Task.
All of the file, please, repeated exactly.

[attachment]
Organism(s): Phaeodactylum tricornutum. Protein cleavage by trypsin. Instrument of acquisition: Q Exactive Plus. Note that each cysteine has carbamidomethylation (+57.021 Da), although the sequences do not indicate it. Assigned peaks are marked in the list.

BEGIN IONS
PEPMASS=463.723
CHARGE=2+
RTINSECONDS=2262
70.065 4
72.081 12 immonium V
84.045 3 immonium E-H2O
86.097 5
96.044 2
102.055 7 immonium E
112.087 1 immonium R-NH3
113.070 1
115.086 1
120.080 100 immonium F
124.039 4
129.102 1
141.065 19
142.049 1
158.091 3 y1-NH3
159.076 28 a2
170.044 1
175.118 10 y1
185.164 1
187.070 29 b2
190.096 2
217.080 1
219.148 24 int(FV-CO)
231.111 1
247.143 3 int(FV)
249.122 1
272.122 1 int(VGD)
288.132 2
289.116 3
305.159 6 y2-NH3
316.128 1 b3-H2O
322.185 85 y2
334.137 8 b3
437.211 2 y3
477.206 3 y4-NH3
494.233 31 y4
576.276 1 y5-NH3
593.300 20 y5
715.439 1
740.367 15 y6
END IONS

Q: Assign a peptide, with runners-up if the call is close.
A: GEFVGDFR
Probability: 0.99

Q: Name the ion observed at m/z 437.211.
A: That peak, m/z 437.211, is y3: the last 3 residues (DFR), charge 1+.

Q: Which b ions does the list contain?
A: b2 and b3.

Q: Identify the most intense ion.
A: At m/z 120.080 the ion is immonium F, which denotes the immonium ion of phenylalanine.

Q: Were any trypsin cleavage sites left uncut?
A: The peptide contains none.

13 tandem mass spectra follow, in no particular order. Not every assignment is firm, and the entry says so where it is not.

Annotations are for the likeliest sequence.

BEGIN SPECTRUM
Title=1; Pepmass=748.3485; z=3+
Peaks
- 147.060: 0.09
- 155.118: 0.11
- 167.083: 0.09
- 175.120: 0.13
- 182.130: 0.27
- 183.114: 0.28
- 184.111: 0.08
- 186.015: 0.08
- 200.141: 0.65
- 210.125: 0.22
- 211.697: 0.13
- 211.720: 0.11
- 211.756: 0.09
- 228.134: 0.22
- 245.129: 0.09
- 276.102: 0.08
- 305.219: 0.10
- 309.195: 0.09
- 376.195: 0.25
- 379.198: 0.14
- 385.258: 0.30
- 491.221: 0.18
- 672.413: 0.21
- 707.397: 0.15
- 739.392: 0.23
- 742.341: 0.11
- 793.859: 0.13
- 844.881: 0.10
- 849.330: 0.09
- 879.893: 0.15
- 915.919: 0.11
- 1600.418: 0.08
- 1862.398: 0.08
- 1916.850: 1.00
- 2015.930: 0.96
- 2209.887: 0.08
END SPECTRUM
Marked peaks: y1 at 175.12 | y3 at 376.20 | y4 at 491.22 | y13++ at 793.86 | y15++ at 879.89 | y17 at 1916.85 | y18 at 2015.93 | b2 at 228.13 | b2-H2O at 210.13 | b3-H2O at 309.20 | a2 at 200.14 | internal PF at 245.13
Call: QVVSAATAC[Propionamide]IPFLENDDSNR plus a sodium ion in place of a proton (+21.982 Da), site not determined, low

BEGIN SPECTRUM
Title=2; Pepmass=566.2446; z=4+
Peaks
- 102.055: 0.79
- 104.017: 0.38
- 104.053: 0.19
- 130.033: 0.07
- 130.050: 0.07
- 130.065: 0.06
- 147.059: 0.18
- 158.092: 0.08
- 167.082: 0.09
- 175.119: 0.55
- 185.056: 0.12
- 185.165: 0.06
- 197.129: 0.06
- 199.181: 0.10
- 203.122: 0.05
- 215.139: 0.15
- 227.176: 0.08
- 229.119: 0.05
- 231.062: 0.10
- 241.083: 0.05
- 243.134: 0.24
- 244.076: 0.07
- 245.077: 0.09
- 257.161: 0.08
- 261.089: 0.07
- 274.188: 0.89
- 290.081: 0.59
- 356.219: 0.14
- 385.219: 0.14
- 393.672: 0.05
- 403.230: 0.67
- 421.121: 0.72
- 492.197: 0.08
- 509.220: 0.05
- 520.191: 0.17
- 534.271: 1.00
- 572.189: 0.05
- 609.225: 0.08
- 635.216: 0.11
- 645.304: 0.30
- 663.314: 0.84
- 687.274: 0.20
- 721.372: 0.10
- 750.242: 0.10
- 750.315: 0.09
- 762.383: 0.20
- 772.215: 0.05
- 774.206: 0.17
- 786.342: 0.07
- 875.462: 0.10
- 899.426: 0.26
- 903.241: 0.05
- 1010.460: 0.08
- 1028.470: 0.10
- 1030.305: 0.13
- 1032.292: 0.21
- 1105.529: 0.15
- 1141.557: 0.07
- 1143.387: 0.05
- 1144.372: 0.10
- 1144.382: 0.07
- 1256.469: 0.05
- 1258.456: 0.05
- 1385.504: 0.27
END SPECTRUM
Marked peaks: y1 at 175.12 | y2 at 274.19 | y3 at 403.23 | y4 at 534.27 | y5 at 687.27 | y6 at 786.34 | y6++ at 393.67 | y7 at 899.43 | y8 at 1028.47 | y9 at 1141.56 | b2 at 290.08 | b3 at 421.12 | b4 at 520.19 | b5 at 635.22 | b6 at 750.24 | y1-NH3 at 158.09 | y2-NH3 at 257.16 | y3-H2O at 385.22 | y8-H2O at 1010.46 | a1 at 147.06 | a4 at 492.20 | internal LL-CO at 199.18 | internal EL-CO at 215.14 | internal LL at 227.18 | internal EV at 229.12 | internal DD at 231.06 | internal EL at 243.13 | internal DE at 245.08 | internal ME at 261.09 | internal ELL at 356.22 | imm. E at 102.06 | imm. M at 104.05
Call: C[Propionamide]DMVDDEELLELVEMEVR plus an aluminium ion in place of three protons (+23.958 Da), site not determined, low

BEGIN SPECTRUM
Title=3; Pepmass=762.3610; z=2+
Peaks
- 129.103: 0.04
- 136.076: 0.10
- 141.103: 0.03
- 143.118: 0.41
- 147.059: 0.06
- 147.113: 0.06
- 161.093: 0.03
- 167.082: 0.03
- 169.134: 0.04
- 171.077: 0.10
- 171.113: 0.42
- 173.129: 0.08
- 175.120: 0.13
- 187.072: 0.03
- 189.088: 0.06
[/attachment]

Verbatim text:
Organism(s): Phaeodactylum tricornutum. Protein cleavage by trypsin. Instrument of acquisition: Q Exactive Plus. Note that each cysteine has carbamidomethylation (+57.021 Da), although the sequences do not indicate it. Assigned peaks are marked in the list.

BEGIN IONS
PEPMASS=463.723
CHARGE=2+
RTINSECONDS=2262
70.065 4
72.081 12 immonium V
84.045 3 immonium E-H2O
86.097 5
96.044 2
102.055 7 immonium E
112.087 1 immonium R-NH3
113.070 1
115.086 1
120.080 100 immonium F
124.039 4
129.102 1
141.065 19
142.049 1
158.091 3 y1-NH3
159.076 28 a2
170.044 1
175.118 10 y1
185.164 1
187.070 29 b2
190.096 2
217.080 1
219.148 24 int(FV-CO)
231.111 1
247.143 3 int(FV)
249.122 1
272.122 1 int(VGD)
288.132 2
289.116 3
305.159 6 y2-NH3
316.128 1 b3-H2O
322.185 85 y2
334.137 8 b3
437.211 2 y3
477.206 3 y4-NH3
494.233 31 y4
576.276 1 y5-NH3
593.300 20 y5
715.439 1
740.367 15 y6
END IONS

Q: Assign a peptide, with runners-up if the call is close.
A: GEFVGDFR
Probability: 0.99

Q: Name the ion observed at m/z 437.211.
A: That peak, m/z 437.211, is y3: the last 3 residues (DFR), charge 1+.

Q: Which b ions does the list contain?
A: b2 and b3.

Q: Identify the most intense ion.
A: At m/z 120.080 the ion is immonium F, which denotes the immonium ion of phenylalanine.

Q: Were any trypsin cleavage sites left uncut?
A: The peptide contains none.

13 tandem mass spectra follow, in no particular order. Not every assignment is firm, and the entry says so where it is not.

Annotations are for the likeliest sequence.

BEGIN SPECTRUM
Title=1; Pepmass=748.3485; z=3+
Peaks
- 147.060: 0.09
- 155.118: 0.11
- 167.083: 0.09
- 175.120: 0.13
- 182.130: 0.27
- 183.114: 0.28
- 184.111: 0.08
- 186.015: 0.08
- 200.141: 0.65
- 210.125: 0.22
- 211.697: 0.13
- 211.720: 0.11
- 211.756: 0.09
- 228.134: 0.22
- 245.129: 0.09
- 276.102: 0.08
- 305.219: 0.10
- 309.195: 0.09
- 376.195: 0.25
- 379.198: 0.14
- 385.258: 0.30
- 491.221: 0.18
- 672.413: 0.21
- 707.397: 0.15
- 739.392: 0.23
- 742.341: 0.11
- 793.859: 0.13
- 844.881: 0.10
- 849.330: 0.09
- 879.893: 0.15
- 915.919: 0.11
- 1600.418: 0.08
- 1862.398: 0.08
- 1916.850: 1.00
- 2015.930: 0.96
- 2209.887: 0.08
END SPECTRUM
Marked peaks: y1 at 175.12 | y3 at 376.20 | y4 at 491.22 | y13++ at 793.86 | y15++ at 879.89 | y17 at 1916.85 | y18 at 2015.93 | b2 at 228.13 | b2-H2O at 210.13 | b3-H2O at 309.20 | a2 at 200.14 | internal PF at 245.13
Call: QVVSAATAC[Propionamide]IPFLENDDSNR plus a sodium ion in place of a proton (+21.982 Da), site not determined, low

BEGIN SPECTRUM
Title=2; Pepmass=566.2446; z=4+
Peaks
- 102.055: 0.79
- 104.017: 0.38
- 104.053: 0.19
- 130.033: 0.07
- 130.050: 0.07
- 130.065: 0.06
- 147.059: 0.18
- 158.092: 0.08
- 167.082: 0.09
- 175.119: 0.55
- 185.056: 0.12
- 185.165: 0.06
- 197.129: 0.06
- 199.181: 0.10
- 203.122: 0.05
- 215.139: 0.15
- 227.176: 0.08
- 229.119: 0.05
- 231.062: 0.10
- 241.083: 0.05
- 243.134: 0.24
- 244.076: 0.07
- 245.077: 0.09
- 257.161: 0.08
- 261.089: 0.07
- 274.188: 0.89
- 290.081: 0.59
- 356.219: 0.14
- 385.219: 0.14
- 393.672: 0.05
- 403.230: 0.67
- 421.121: 0.72
- 492.197: 0.08
- 509.220: 0.05
- 520.191: 0.17
- 534.271: 1.00
- 572.189: 0.05
- 609.225: 0.08
- 635.216: 0.11
- 645.304: 0.30
- 663.314: 0.84
- 687.274: 0.20
- 721.372: 0.10
- 750.242: 0.10
- 750.315: 0.09
- 762.383: 0.20
- 772.215: 0.05
- 774.206: 0.17
- 786.342: 0.07
- 875.462: 0.10
- 899.426: 0.26
- 903.241: 0.05
- 1010.460: 0.08
- 1028.470: 0.10
- 1030.305: 0.13
- 1032.292: 0.21
- 1105.529: 0.15
- 1141.557: 0.07
- 1143.387: 0.05
- 1144.372: 0.10
- 1144.382: 0.07
- 1256.469: 0.05
- 1258.456: 0.05
- 1385.504: 0.27
END SPECTRUM
Marked peaks: y1 at 175.12 | y2 at 274.19 | y3 at 403.23 | y4 at 534.27 | y5 at 687.27 | y6 at 786.34 | y6++ at 393.67 | y7 at 899.43 | y8 at 1028.47 | y9 at 1141.56 | b2 at 290.08 | b3 at 421.12 | b4 at 520.19 | b5 at 635.22 | b6 at 750.24 | y1-NH3 at 158.09 | y2-NH3 at 257.16 | y3-H2O at 385.22 | y8-H2O at 1010.46 | a1 at 147.06 | a4 at 492.20 | internal LL-CO at 199.18 | internal EL-CO at 215.14 | internal LL at 227.18 | internal EV at 229.12 | internal DD at 231.06 | internal EL at 243.13 | internal DE at 245.08 | internal ME at 261.09 | internal ELL at 356.22 | imm. E at 102.06 | imm. M at 104.05
Call: C[Propionamide]DMVDDEELLELVEMEVR plus an aluminium ion in place of three protons (+23.958 Da), site not determined, low

BEGIN SPECTRUM
Title=3; Pepmass=762.3610; z=2+
Peaks
- 129.103: 0.04
- 136.076: 0.10
- 141.103: 0.03
- 143.118: 0.41
- 147.059: 0.06
- 147.113: 0.06
- 161.093: 0.03
- 167.082: 0.03
- 169.134: 0.04
- 171.077: 0.10
- 171.113: 0.42
- 173.129: 0.08
- 175.120: 0.13
- 187.072: 0.03
- 189.088: 0.06